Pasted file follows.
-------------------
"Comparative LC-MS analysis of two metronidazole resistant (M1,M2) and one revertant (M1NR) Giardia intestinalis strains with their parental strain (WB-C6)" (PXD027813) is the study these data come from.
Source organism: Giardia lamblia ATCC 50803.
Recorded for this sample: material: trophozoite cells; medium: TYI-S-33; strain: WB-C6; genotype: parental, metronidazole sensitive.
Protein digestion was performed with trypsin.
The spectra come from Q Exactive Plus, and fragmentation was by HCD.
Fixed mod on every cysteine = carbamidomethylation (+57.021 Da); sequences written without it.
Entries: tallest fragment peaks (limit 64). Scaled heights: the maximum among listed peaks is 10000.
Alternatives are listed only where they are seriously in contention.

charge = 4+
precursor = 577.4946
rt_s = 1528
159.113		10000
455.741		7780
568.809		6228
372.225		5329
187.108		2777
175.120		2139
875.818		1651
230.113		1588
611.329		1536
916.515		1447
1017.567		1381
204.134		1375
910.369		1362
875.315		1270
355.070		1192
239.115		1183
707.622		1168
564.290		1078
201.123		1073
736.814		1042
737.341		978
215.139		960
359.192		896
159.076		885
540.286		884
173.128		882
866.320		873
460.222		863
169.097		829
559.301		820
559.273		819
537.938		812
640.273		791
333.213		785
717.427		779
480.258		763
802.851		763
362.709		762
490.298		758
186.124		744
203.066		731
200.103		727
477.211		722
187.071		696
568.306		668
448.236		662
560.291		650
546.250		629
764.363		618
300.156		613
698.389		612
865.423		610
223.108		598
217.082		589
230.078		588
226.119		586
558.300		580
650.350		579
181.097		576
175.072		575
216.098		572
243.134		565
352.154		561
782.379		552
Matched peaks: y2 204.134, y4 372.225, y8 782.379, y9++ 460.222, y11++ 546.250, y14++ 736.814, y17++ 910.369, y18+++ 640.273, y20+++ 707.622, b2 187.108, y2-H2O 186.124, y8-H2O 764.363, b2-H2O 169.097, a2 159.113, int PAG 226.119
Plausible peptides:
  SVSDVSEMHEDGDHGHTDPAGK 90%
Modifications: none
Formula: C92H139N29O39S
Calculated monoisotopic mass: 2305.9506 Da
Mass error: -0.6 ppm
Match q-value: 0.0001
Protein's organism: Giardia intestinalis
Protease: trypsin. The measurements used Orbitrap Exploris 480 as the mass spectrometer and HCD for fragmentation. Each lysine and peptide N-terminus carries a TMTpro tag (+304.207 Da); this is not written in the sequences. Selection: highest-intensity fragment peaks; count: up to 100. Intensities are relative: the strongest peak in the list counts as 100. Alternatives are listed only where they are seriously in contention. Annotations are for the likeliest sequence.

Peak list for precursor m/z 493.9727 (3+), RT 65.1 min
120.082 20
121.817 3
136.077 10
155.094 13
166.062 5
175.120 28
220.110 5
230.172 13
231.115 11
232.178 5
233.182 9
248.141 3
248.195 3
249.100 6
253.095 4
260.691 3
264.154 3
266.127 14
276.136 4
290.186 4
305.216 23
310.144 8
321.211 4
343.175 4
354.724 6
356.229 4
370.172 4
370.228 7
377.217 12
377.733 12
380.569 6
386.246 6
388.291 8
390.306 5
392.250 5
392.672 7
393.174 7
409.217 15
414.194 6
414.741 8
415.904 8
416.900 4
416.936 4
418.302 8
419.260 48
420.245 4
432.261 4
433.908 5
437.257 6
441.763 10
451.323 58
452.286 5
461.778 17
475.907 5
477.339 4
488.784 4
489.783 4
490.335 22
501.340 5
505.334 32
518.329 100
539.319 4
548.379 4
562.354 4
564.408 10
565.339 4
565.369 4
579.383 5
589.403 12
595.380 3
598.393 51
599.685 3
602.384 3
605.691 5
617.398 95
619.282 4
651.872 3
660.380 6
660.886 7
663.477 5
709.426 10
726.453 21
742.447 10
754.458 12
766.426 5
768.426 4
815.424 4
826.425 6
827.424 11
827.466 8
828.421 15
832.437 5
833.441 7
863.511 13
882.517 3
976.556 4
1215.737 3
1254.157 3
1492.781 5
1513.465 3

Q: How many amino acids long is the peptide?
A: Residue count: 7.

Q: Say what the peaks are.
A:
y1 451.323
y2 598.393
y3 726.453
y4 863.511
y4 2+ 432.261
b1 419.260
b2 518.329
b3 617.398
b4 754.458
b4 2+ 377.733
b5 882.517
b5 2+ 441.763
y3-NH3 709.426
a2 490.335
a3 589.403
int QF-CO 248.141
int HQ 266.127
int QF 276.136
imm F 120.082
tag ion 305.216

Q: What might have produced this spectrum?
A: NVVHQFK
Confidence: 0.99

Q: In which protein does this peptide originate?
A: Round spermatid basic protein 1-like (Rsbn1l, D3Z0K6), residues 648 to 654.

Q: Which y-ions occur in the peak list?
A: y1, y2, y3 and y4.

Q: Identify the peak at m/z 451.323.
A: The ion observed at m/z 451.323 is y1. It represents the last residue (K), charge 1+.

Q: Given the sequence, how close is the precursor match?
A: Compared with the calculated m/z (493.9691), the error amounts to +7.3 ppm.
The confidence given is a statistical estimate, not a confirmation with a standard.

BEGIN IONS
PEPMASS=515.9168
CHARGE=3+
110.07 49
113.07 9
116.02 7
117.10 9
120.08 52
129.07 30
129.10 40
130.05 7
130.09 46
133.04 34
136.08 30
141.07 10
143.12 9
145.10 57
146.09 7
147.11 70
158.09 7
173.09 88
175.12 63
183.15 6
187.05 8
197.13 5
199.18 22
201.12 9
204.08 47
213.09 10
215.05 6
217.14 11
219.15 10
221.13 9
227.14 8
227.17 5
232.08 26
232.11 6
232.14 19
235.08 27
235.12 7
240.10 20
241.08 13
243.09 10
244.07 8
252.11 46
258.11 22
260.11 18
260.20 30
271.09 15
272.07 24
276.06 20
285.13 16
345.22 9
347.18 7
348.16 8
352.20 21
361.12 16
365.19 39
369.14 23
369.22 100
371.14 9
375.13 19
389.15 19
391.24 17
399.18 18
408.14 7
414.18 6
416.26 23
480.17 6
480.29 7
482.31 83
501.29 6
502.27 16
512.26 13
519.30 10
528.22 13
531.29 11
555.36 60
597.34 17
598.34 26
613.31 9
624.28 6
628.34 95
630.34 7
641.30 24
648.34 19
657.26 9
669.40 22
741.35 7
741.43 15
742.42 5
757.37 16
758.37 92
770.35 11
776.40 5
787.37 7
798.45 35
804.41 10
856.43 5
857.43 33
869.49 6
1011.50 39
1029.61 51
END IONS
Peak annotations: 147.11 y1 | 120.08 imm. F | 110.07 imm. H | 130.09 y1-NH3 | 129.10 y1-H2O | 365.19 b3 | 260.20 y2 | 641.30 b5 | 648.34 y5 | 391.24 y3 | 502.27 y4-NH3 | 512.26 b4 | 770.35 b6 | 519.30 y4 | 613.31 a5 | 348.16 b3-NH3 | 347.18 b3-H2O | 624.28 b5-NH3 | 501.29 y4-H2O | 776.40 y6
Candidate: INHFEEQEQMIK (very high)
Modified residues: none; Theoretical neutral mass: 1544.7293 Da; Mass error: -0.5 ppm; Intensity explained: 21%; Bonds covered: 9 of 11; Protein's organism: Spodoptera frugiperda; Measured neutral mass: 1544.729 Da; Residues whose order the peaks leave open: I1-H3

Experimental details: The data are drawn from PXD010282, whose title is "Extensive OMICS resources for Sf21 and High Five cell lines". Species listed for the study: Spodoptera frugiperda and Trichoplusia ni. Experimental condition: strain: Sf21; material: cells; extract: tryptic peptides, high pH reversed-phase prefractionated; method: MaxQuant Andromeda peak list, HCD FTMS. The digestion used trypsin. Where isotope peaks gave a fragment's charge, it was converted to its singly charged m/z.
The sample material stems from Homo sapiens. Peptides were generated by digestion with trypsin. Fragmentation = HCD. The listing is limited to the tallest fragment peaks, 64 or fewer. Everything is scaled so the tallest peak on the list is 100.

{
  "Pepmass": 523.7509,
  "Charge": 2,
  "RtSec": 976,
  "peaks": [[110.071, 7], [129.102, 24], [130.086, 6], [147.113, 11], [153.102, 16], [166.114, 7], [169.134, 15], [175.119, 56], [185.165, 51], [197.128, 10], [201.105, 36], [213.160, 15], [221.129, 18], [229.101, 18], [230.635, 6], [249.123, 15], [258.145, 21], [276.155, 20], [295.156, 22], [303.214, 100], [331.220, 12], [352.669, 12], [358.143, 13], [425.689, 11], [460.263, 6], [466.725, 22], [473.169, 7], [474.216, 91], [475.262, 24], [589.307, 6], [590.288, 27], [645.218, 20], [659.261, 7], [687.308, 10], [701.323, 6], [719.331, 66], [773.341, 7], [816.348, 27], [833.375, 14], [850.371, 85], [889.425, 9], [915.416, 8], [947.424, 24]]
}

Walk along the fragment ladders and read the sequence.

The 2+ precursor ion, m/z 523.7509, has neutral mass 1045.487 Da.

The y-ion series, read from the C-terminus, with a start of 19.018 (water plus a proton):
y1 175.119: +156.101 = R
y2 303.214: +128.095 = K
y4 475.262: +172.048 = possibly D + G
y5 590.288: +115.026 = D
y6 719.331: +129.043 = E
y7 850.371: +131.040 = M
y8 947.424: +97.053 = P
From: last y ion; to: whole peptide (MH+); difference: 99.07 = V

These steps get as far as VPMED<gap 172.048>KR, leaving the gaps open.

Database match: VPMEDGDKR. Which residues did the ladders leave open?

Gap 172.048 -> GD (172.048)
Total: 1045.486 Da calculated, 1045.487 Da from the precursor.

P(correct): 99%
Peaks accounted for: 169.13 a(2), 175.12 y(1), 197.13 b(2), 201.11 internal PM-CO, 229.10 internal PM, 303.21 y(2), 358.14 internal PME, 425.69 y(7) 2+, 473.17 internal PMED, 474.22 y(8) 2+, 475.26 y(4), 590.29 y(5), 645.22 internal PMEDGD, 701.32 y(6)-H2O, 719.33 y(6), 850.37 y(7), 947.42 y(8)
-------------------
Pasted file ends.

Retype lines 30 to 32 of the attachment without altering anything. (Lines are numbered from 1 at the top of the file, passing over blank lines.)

201.123		1073
736.814		1042
737.341		978